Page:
Dearest Rachel –
There are some days in which I have to confess I’m not all that motivated to write you these letters. Sometimes it’s that I’m distracted by other things that require me to respond to them, so I spend my writing energy on something – or someone – else, thus causing what I should have told you about to get lost to memory. Sometimes it’s just a case of nothing particularly going on, although that could still allow me to do some kind of philosophical rambling on one topic or another. Other times it’s more a case of whatever’s going on is pretty much the same as what’s gone on – and been reported about to you – on previous days. Sometimes it’s a matter of motivation, where I’d just as soon simply watch another video or read another article rather than compose something that – let’s face it – I know you’ll never read.
Now, while I never read much of his stuff – you were so much more into it than I ever was, and even then, more once it had been made into movies or television that in their original book form – I have to admit that Stephen King’s advice about writing seems sound. The very first thing on his list of tips is to have a daily, non-negotiable habit of writing a certain amount of words every day. His benchmark is at least 2,000, rain or shine, birthday or Christmas, in sickness and health… makes it sound like he’s married to the craft. I’m afraid that I can barely carry on a relationship with the craft, and write half that. Worse yet, writing “all work and no play makes Jack a dull boy” x number of times probably doesn’t count toward the total, and like I said, some days just feel like that, where it’s all nothing more than repetition.
And so here I am, sitting in front of the office computer (and will probably come back to this later on, dictating to Siri as something comes to me), trying to say something to you that would be in some way meaningful.
It’s not easy, especially for someone like me who’s only picked up the habit since losing you – and who kind of hopes that, once things go back to a different sort of normal and happiness abounds once again, I might yet be allowed to set it aside someday. Not out of any desire to set you aside, understand – that will never happen; you were too much a part of my life, and we shared too much of what is precious to me – but more out of a desire to move on and get back to experiencing life (and understanding that doing so takes time that currently I’m using to write to you). “No happy man writes his memoirs,” the saying goes, and I really long for happier days.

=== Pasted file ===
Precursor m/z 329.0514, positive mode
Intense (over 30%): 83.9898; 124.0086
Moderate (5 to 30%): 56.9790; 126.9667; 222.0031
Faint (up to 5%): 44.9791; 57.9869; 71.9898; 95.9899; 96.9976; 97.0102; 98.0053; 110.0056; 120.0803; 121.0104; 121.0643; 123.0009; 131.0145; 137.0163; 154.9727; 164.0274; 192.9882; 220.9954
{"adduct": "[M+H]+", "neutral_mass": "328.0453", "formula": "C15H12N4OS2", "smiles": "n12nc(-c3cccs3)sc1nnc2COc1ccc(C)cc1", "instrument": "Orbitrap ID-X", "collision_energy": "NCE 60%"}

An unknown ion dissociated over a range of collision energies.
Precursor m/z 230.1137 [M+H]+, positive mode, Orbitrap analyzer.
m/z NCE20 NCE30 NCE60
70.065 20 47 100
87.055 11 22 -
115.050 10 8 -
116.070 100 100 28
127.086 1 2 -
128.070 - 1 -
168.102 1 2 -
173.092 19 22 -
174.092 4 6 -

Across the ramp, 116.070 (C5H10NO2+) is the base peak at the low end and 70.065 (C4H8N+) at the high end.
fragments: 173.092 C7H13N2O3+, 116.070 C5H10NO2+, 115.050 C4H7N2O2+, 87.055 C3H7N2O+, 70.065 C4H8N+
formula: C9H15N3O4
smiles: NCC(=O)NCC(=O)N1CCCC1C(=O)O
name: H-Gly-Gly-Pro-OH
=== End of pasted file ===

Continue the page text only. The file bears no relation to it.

But what’s to be done in the meantime? All I can do is to go about my day, dealing with the routine issues – finances, shopping, other such errands – and wander about life in public in my own little hamster ball of silence. Don’t interact with anyone, because you can’t anymore. There’s no one at my side to snark back and forth with, and doing so on my own would make me look like a candidate for a padded cell. It’s not healthy to be talking to thin air.
And there are some days when that’s exactly what this exercise feels like; talking to the air. Is there a point to all this, when I know full well that you won’t see any of this, and those that will, I can’t interact with?
The silence is deafening.
Maybe I really do need that padded room. At least it would be nice and comfortable.
I’m going to have to tell you that the outside world is offering absolutely no comfort right now. But to tell you about what’s going on would a.) just be that much more discouraging and b.) would probably provoke anger, arguments and bitter division among those folks that do drop by to read these, and I don’t feel like alienating the few of them that I note drop by just yet.
One last thought, though, on that last subject: I played Leonard Cohen’s “Everybody Knows” for Daniel on our way home from the folks this past evening (as per most Thursdays, they had us over for dinner – believe it or not, Mom was testing one of the recipes that came from your mom’s collection of books, albeit it one on a magazine clipping folded inside the pages. The beef stroganoff wasn’t bad, even with peas in it), and he calls what I’m going through being “black pilled.” According to him, it’s a case of being so “red pilled” everything seems hopeless, and he points out that it’s not healthy nor true. This, I might add, about a song that was written in 1988. But those first couple versus rather resonate, don’t they?
Plus ça change, plus c’est la même chose: the more things change, the more it’s the same thing. There is nothing new under the sun, and all the words launched into the air will not change that fact. I wish it were otherwise, honey, but here we are. I know all things are new where you are, but that’s where you are. Would that I could say the same.
Would that I could be there with you.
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